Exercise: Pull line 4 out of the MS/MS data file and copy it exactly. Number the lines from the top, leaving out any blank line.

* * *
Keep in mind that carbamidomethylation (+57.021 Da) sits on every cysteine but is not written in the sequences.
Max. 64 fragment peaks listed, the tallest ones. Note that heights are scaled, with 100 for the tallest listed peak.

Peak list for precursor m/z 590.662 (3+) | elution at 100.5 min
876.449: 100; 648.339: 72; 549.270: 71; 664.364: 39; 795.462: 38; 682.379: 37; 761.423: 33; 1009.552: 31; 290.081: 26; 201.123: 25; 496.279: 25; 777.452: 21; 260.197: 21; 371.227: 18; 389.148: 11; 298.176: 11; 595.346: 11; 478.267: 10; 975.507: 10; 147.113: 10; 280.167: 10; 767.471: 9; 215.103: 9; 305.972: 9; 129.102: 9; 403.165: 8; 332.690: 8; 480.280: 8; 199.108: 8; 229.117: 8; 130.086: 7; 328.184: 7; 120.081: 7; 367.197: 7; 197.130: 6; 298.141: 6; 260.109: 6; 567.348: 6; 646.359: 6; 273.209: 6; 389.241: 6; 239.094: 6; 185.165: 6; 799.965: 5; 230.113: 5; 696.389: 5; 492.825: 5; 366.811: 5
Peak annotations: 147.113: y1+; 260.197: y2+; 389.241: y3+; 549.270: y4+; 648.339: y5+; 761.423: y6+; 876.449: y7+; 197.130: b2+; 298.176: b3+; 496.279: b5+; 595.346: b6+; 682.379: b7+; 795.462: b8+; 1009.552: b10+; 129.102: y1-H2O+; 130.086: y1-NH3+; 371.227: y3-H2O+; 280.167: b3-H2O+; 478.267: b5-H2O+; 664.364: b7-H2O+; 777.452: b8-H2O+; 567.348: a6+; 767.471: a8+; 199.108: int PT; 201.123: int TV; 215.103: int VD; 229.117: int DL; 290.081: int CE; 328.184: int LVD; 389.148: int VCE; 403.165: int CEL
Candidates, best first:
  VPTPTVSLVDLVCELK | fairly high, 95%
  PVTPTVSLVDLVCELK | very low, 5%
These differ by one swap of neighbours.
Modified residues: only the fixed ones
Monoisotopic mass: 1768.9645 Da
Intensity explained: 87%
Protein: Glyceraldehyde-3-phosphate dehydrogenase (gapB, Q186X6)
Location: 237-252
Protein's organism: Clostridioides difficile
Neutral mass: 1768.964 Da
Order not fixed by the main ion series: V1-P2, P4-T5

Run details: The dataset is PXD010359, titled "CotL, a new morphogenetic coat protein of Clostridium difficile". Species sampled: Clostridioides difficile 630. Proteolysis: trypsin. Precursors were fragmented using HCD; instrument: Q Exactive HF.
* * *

876.449: 100; 648.339: 72; 549.270: 71; 664.364: 39; 795.462: 38; 682.379: 37; 761.423: 33; 1009.552: 31; 290.081: 26; 201.123: 25; 496.279: 25; 777.452: 21; 260.197: 21; 371.227: 18; 389.148: 11; 298.176: 11; 595.346: 11; 478.267: 10; 975.507: 10; 147.113: 10; 280.167: 10; 767.471: 9; 215.103: 9; 305.972: 9; 129.102: 9; 403.165: 8; 332.690: 8; 480.280: 8; 199.108: 8; 229.117: 8; 130.086: 7; 328.184: 7; 120.081: 7; 367.197: 7; 197.130: 6; 298.141: 6; 260.109: 6; 567.348: 6; 646.359: 6; 273.209: 6; 389.241: 6; 239.094: 6; 185.165: 6; 799.965: 5; 230.113: 5; 696.389: 5; 492.825: 5; 366.811: 5